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McDaniel v. Colvin

United States District Court, Fifth Circuit

January 29, 2014

CAROLYN W. COLVIN, Commissioner of Social Security, Defendant.


S. ALLAN ALEXANDER, Magistrate Judge.

This case involves an application under 42 U.S.C. § 405(g) for judicial review of the decision of the Commissioner of Social Security denying the application of plaintiff Kristin Lynn McDaniel for period of disability or disability insurance benefits (DIB) under Section 216(I) and 223 of the Social Security Act, as well as for supplemental security income payments under Section 1614(a)(3) of the Act. Plaintiff protectively applied for disability insurance benefits on March 29, 2010, alleging that she became disabled on June 1, 2005. Docket 8, p. 141. The plaintiff's claim was denied initially on June 1, 2010 ( Id. at 67-71) and on reconsideration on March 9, 2011. Id. at 77-79. Plaintiff timely requested a hearing, which was held on June 26, 2012 ( Id. at 27), and the ALJ issued an unfavorable decision on July 11, 2012. Id. at 9-21. Plaintiff requested and was denied review by the Appeals Council via letter on April 1, 2013. Id. at 1-3. She timely filed this appeal from the Commissioner's most recent decision. In accordance with the provisions of 28 U.S.C. § 636(c), both parties have consented to have a magistrate judge conduct all the proceedings in this case, the undersigned therefore has the authority to issue this opinion and the accompanying final judgment.


The plaintiff was born on December 24, 1979, and was 25 years old at the time of her amended onset date. She participated in special education classes and completed the seventh grade.[1] Id. at 34. She contends that she became disabled on June 1, 2005 as a result of "lower back problems and spurs on feet." Id. at 176.

The ALJ determined that the plaintiff suffered from "severe" impairments including "anxiety disorder not otherwise specified and depressive disorder not otherwise specified, " but that these impairments did not meet or equal any impairment listed in 20 CFR Part, Subpart P, App. 1, (20 CFR 404.1520(d), 404.1525, 404.1526, 416.920(d), 416.925 and 416.926). Docket 8, p. 14-16. The ALJ found that the plaintiff retains the Residual Functional Capacity (RFC) to

perform a full range of work at all exertional levels but with the following nonexertional limitations: The claimant is limited to simple routine repetitive tasks. She is not able to perform any production rate tasks but can perform goal-oriented tasks. She may only have occasional interaction with co-workers and supervisors. She is limited to few, if any, changes in a workplace environment.

Id. at 17. In light of testimony by a vocational expert [VE] at the hearing, the ALJ found plaintiff capable of performing her past work as a cashier II, and therefore not disabled under the Social Security Act. Id. at 20-21.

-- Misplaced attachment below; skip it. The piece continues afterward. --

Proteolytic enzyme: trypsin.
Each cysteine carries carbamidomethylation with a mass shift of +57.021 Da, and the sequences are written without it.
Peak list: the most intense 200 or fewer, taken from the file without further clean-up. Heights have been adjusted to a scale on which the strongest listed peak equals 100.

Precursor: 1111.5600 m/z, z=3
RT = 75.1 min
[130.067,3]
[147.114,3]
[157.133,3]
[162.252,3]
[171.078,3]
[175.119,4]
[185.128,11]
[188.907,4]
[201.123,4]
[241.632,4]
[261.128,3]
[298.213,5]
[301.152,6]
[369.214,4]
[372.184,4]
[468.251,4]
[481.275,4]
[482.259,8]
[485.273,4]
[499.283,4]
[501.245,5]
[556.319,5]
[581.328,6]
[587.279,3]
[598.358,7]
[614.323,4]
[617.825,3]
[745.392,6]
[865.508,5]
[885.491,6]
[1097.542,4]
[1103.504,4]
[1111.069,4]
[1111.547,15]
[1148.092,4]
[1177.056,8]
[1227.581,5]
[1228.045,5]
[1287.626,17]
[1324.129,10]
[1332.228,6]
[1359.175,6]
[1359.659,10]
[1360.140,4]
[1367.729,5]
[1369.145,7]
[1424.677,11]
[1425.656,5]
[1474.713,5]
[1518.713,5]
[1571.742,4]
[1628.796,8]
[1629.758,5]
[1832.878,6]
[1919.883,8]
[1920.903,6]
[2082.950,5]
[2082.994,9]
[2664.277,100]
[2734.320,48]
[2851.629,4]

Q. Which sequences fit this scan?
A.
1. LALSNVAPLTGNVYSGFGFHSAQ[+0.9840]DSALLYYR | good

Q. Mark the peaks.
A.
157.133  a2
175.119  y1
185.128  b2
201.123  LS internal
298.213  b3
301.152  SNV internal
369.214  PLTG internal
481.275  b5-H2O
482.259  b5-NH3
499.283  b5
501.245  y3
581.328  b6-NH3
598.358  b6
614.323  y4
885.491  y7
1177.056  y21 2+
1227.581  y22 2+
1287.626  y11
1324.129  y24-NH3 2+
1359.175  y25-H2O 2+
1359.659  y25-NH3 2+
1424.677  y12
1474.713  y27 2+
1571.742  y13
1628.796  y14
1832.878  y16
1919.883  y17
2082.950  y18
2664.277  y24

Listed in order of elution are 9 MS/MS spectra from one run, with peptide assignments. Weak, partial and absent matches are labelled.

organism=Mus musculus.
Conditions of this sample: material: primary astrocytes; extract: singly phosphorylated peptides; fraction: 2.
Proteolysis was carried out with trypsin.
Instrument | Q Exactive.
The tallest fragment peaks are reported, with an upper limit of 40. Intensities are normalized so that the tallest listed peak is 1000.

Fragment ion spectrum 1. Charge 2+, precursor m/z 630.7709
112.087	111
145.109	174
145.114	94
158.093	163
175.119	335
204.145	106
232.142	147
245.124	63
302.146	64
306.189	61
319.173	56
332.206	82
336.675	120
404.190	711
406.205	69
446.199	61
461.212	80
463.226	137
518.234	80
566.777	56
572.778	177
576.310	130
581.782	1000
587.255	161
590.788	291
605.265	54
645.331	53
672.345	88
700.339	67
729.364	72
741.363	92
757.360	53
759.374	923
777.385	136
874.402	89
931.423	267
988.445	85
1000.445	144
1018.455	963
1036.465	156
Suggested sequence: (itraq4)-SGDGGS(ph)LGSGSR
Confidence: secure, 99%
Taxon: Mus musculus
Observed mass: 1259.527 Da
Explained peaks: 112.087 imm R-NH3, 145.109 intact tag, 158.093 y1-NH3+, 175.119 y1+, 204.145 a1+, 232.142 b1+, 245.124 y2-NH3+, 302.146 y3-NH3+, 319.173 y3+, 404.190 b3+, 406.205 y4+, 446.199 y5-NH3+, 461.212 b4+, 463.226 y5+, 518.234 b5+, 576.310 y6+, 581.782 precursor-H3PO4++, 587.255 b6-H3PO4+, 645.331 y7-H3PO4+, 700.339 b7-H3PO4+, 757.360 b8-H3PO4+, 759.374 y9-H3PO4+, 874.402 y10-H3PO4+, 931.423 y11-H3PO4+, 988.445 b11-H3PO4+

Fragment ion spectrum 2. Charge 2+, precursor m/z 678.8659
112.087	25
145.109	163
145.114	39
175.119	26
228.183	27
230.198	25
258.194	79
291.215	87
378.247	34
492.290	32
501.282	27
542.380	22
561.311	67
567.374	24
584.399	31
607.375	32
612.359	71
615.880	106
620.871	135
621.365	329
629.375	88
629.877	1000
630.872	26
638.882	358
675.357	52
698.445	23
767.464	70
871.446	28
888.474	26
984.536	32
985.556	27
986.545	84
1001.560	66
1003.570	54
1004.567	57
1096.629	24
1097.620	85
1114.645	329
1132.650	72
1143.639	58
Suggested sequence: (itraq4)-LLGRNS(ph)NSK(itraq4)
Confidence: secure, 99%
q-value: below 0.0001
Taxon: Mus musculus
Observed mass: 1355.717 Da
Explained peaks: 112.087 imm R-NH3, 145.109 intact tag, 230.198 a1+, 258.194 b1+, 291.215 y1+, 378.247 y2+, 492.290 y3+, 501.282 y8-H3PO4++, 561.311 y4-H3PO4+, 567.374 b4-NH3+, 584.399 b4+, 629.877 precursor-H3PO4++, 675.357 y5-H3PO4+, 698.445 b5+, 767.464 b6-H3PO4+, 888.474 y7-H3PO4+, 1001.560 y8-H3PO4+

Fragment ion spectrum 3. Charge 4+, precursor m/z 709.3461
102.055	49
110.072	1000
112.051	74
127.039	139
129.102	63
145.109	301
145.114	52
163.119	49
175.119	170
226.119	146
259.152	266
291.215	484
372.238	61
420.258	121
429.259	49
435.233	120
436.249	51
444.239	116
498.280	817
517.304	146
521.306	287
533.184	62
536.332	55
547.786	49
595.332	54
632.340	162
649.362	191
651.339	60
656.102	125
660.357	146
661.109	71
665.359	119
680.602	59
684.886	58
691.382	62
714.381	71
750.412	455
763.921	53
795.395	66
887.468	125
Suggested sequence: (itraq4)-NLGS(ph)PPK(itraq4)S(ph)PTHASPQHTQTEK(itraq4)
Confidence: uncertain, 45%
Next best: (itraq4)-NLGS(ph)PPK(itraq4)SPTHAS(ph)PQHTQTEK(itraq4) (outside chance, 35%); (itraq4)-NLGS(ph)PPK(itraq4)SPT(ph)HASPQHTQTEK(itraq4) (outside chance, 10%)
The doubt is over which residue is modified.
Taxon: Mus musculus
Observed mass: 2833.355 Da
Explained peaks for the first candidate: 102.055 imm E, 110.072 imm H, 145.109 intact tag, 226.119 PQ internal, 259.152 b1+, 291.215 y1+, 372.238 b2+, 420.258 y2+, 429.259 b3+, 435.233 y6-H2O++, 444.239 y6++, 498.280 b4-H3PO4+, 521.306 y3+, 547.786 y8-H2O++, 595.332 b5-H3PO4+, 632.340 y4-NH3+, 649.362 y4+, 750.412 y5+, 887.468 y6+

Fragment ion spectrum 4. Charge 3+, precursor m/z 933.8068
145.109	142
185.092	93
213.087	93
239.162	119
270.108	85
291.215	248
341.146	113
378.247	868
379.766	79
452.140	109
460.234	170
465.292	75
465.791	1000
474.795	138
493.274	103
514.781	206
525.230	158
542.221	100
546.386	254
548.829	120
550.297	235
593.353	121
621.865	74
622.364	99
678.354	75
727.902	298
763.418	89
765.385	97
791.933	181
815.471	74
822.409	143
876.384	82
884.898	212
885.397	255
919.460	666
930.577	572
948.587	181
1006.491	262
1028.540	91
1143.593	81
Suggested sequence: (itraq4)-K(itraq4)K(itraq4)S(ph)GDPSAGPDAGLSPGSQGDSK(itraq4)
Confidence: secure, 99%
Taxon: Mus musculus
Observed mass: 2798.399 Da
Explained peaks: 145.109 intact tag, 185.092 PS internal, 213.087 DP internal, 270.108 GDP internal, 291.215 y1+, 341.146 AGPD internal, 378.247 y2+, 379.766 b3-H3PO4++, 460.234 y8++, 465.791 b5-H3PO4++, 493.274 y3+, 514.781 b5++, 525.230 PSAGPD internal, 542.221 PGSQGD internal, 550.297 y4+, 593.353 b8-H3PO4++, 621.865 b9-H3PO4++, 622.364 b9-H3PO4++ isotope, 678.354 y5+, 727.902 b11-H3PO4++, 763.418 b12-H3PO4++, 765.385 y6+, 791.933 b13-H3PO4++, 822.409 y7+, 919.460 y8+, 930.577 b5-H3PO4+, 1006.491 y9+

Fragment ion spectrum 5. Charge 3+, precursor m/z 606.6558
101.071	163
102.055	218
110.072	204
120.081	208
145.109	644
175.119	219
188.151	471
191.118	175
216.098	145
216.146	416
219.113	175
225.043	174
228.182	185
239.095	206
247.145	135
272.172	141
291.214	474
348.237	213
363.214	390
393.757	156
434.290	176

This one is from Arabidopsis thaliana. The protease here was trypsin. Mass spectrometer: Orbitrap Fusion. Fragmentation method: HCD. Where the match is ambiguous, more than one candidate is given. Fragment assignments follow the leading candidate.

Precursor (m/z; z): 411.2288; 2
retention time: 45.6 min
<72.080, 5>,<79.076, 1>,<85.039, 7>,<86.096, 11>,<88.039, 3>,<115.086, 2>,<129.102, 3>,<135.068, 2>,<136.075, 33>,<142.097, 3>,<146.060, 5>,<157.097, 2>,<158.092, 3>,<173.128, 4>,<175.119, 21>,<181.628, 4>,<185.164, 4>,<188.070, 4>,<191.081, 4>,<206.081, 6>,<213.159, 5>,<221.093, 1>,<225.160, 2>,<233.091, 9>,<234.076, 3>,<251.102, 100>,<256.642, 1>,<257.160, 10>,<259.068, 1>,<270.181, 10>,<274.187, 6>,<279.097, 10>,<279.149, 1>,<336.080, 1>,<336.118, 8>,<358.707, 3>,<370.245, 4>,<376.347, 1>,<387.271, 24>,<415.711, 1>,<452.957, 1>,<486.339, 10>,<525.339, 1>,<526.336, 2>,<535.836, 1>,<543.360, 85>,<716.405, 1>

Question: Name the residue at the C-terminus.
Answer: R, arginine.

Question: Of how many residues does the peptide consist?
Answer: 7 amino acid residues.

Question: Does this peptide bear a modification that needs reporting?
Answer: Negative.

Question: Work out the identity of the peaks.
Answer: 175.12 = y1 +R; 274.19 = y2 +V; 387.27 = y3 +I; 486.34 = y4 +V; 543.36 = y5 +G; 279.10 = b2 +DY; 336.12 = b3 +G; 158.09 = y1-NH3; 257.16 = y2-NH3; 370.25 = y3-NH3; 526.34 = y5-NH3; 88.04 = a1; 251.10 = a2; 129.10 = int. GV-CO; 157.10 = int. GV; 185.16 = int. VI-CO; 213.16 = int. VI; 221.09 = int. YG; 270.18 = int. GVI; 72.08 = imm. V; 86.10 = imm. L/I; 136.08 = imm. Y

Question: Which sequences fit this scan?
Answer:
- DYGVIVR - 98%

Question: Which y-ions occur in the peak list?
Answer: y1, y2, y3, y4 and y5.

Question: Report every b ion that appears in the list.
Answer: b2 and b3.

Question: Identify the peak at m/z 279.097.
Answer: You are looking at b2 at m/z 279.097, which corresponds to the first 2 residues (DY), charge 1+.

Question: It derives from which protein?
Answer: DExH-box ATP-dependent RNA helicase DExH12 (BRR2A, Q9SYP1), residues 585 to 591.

Plaintiff claims the ALJ erred by not properly considering plaintiff's degenerative disc disease and chronic pain syndrome as severe, failing to consider those impairments in combination with her obesity in assessing her RFC and in not properly considering the opinions of plaintiff's treating physician, Dr. Sharma.

The court concludes that the ALJ did not properly consider plaintiff's impairments and combination of impairments, and his opinion is therefore unsupported by substantial evidence. In light of these conclusions, the court need not address the remaining claims of error.


In determining disability, the Commissioner, through the ALJ, works through a five-step sequential evaluation process.[2] The burden rests upon plaintiff throughout the first four steps of this five-step process to prove disability, and if plaintiff is successful in sustaining her burden at each of the first four levels, then the burden shifts to the Commissioner at step five.[3] First, plaintiff must prove she is not currently engaged in substantial gainful activity.[4] Second, plaintiff must prove her impairment is "severe" in that it "significantly limits [her] physical or mental ability to do basic work activities...."[5] At step three the ALJ must conclude plaintiff is disabled if she proves that her impairments meet or are medically equivalent to one of the impairments listed at 20 C.F.R. Part 404, Subpart P, App. 1, §§ 1.00-114.09 (2010).[6] If plaintiff does not meet this burden, at step four she must prove that she is incapable of meeting the physical and mental demands of her past relevant work.[7] At step five, the burden shifts to the Commissioner to prove, considering plaintiff's residual functional capacity, age, education and past work experience, that she is capable of performing other work.[8] If the Commissioner proves other work exists which plaintiff can perform, plaintiff is given the chance to prove that she cannot, in fact, perform that work.[9]